Moving east or south-east in Fiji is tricky because those south-east trades blow constantly at this time of year. So when we saw a wind shift to the north-east we thought we’d better take it, despite the fact that it came with a trough bringing rain and crappy weather. (Still better than motoring, according to the skipper). For once I wasn’t arguing – Savusavu is a nice place to hang out but it’s easy to get lulled into a kind of ‘cruisers comfortably numb’ state. I get itchy foot syndrome quicker than Bruce so I was more than happy to up sticks this time. And there was the small matter of a birthday dinner to look forward to!
Our destination was Paradise Resort, on the south-west corner of Taveuni Island, approximately 40nm away. But our first stop was the huge distance of 3nm down the bay to the Cousteau Resort, where we anchored out for the night. The resort was badly damaged by cyclone Winston, and was still closed for repairs.
The next morning there was fog and not a breath of wind. So we motored out into Somosomo straight (complete with grumpy ‘not happy about motoring” skipper at the helm). Mercifully the wind filled in during the day and we ended up having a great sail.
But by the time we got to the resort it was blowing 20 kts, with no protection from the seas or wind. Hmmm—don’t tell me this is paradise!! We were counting on the conditions to ease later in the day, so we took a punt and picked up one of their moorings and rocked and rolled while we waited with fingers crossed.
And hey presto, in a few hours the wind had shifted round to the south, and the next morning it was like we were in a completely different place. Now that was a nice birthday present!
Alan and Terri, who own Paradise Resort, are very welcoming to yachties, allowing us to use their moorings free of charge (there are at least three available, approximate position 16 56.04S, 179 54E) plus the use of the resort facilities. Again, they suffered extensive damage from the cyclone and have only just re-opened. Most of the guest cottages have been re-built and the gardens are being replanted. The resort is low-key but the staff are a friendly bunch, so it’s a fun atmosphere and there’s a pool and spa if you so desire. I’m sure it’ll take a while to get back to its’ former glory, but it’s good to see that they had plenty of guests.
Sadly the reef will take longer to recover from its’ battering, so while there was still plenty of fish life, the coral has been reduced to rubble off the front of the resort. I didn’t care though – it was wonderful to get into warm water and have the first snorkel of the season!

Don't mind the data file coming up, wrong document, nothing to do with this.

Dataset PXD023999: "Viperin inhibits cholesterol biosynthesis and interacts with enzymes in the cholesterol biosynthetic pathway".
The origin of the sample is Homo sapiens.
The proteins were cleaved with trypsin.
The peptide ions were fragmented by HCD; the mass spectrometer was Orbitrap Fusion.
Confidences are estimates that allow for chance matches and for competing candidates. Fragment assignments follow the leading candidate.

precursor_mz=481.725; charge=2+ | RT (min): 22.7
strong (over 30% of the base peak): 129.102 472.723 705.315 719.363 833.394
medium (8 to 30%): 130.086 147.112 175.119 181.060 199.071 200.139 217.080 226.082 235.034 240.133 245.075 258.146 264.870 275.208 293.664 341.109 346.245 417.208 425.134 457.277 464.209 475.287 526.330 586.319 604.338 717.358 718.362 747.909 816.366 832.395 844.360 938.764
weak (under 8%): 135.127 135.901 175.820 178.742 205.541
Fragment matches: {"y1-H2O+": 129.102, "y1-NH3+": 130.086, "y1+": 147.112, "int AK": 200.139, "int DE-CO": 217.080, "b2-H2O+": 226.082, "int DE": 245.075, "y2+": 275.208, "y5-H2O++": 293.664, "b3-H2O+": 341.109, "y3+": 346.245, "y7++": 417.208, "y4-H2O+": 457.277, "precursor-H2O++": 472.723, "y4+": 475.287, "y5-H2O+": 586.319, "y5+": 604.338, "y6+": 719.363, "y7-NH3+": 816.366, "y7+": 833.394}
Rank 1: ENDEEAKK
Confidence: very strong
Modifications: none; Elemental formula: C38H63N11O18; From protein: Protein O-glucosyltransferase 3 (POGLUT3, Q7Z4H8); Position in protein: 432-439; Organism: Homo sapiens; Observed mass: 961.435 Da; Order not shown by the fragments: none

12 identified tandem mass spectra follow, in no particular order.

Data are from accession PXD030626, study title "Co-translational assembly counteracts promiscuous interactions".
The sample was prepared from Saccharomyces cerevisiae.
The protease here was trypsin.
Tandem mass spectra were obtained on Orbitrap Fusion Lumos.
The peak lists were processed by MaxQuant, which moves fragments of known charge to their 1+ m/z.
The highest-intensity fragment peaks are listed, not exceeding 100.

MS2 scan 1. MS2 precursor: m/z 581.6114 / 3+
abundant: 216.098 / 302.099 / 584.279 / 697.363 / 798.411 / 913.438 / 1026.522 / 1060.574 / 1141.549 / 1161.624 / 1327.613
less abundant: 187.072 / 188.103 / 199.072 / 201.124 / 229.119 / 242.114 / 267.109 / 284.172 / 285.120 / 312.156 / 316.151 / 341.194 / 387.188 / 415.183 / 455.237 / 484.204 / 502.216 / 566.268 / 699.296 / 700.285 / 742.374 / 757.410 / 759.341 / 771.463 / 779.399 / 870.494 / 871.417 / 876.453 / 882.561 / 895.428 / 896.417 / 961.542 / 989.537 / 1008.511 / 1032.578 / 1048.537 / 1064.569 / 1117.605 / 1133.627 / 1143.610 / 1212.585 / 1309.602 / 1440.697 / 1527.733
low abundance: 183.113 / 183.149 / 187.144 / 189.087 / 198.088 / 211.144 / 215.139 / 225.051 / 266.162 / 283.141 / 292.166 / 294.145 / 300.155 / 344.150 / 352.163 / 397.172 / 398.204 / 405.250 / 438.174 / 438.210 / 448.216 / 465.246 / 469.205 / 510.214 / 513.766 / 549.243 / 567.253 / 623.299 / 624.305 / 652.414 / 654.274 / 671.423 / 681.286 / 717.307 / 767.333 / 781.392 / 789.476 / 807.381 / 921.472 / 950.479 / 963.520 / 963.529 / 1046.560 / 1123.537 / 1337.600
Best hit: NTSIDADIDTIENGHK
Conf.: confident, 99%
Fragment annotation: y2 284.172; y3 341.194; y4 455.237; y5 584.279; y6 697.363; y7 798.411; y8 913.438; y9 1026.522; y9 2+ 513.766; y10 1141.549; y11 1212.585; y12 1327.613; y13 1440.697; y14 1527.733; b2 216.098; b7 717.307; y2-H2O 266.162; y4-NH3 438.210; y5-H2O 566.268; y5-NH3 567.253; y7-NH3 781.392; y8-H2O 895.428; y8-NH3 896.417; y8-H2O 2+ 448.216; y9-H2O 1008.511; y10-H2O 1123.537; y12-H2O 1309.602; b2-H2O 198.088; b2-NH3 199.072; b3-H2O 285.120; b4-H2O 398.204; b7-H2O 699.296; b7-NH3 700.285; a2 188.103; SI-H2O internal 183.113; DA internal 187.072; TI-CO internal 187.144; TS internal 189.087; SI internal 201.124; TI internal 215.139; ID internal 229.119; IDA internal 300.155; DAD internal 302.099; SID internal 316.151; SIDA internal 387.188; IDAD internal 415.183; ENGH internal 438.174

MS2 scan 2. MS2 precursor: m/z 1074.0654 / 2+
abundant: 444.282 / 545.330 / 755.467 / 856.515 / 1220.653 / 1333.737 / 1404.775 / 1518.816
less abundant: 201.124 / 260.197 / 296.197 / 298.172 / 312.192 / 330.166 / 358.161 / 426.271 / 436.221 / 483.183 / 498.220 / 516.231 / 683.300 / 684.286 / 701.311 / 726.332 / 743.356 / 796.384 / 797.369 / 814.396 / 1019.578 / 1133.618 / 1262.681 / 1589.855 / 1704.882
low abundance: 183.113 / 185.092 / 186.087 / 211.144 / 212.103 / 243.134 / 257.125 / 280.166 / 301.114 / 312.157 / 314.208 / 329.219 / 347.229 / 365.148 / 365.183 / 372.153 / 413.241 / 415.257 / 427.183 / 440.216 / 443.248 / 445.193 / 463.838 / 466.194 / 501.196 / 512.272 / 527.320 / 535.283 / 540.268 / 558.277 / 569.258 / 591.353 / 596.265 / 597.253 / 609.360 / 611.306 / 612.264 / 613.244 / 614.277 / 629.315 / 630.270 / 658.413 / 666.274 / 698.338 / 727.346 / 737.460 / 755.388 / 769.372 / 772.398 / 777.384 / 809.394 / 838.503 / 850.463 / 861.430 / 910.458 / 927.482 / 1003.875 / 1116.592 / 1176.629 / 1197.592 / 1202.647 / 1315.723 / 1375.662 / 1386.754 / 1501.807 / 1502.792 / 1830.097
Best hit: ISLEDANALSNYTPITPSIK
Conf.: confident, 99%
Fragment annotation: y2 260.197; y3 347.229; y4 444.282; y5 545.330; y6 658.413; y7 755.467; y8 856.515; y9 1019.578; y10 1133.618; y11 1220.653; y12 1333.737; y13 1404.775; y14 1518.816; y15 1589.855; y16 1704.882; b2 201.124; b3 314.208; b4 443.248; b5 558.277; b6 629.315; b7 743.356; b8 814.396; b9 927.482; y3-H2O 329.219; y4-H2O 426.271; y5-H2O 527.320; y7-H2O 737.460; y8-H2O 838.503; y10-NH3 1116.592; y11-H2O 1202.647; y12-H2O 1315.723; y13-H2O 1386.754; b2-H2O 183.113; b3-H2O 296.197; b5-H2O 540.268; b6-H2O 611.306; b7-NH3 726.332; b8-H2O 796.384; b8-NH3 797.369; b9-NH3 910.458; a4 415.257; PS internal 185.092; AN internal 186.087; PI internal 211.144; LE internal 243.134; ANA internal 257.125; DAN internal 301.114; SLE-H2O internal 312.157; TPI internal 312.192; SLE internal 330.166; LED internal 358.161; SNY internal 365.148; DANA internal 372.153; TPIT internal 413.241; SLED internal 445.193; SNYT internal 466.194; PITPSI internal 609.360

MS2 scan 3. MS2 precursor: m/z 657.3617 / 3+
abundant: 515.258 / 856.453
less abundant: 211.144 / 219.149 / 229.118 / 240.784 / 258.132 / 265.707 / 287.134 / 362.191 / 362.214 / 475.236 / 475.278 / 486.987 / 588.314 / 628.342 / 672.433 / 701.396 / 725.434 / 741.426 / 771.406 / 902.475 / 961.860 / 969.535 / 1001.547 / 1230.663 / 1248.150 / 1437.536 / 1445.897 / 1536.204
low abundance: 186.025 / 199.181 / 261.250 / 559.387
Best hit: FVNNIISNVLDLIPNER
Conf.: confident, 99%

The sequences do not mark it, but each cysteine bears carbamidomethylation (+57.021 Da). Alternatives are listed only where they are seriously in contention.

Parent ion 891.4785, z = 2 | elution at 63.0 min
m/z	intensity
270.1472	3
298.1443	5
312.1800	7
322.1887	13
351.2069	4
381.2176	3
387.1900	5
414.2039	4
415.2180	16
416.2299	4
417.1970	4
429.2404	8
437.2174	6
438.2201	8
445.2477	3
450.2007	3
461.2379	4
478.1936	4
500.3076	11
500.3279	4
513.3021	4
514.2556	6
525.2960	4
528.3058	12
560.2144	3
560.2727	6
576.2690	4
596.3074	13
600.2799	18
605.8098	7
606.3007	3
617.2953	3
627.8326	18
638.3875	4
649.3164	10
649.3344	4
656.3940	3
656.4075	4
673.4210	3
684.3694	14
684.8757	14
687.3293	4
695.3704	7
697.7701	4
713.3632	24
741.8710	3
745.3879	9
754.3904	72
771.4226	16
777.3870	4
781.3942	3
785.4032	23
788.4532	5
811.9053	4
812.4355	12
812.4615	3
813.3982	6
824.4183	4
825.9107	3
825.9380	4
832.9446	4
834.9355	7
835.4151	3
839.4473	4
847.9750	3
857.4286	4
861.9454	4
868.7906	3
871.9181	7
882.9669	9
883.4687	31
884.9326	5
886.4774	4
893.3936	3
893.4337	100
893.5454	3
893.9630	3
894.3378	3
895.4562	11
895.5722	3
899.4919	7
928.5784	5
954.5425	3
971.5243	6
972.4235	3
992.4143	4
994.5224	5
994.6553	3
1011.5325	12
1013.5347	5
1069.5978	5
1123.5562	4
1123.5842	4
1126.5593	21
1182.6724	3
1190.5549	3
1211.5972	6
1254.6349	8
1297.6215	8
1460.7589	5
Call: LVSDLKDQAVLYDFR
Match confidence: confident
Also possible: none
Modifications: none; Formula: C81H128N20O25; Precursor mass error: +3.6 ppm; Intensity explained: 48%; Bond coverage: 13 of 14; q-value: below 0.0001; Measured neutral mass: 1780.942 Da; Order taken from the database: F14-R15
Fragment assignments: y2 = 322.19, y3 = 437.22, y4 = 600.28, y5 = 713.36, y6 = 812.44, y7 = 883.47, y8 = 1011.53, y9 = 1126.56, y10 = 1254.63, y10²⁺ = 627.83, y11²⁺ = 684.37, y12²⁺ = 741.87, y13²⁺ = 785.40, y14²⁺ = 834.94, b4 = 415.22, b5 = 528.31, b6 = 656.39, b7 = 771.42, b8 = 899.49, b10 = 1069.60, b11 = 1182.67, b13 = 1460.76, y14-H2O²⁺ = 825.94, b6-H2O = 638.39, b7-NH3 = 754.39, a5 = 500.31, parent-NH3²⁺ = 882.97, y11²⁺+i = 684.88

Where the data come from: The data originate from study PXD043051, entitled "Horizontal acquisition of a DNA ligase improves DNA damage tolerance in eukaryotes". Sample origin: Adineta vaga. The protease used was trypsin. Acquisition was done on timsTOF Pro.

In the evening Bruce treated me to cocktails and dinner at the resort. We were joined by Jack, a single-hander kiwi on “High C’s” who arrived about the same time as us, so we had a very pleasant evening together. (I have to say the food was a bit disappointing, but hey I didn’t have to cook so I can’t complain!) Jack is an accomplished guitarist and has offered to give Bruce some ukulele lessons -we now have 2 guitars and 2 ukuleles on board, but with no skill between us we’re in desperate need of tuition!
We spent a few days here, doing a few more boat jobs (always, always there are boat jobs!), snorkeling and just chilling. Our other reason for coming to Taveuni was to deliver some of the aid supplies donated to the villages affected by the cyclone. We loaded up the dinghy with the 101 cans, rice and a bilge pump for the desalinator at the local village and handed them over to Alan to store until they could be distributed.
On our last night we went back into the resort for their ‘Fijian’ night – music and dancing supplied by the staff, and a traditional “lovo” feast. Similar to the New Zealand “Hangi”, ”lovo” is a method of cooking food in an earthen pit, using coconut husks and hot stones, the whole lot covered with taro leaves. The chicken and pork are wrapped in banana leaves, topped with taro or sweet potato and cooked for several hours.
At the end of the evening it was time for the kava ceremony. We’ve had kava before in Vanuatu, so we knew what to expect it terms of the taste (imagine peppery, earthy dish-water and you’ve got it) but we learnt a bit more about the Fijian rituals (it seems to involve a lot of cupped hand clapping and no talking). It certainly wasn’t as strong as the Vanuatu kava, so all we got was a bit of tingling around the lips and a bad taste in the mouth.
I really can’t see the attraction, but with spirits at FJ$130 a bottle I guess it’s a cheap way to party. I think you’d need to consume an awful lot to get any effect though! For us, one half-shell was more than enough…..I think we’ll stick to our beer and wine, thanks.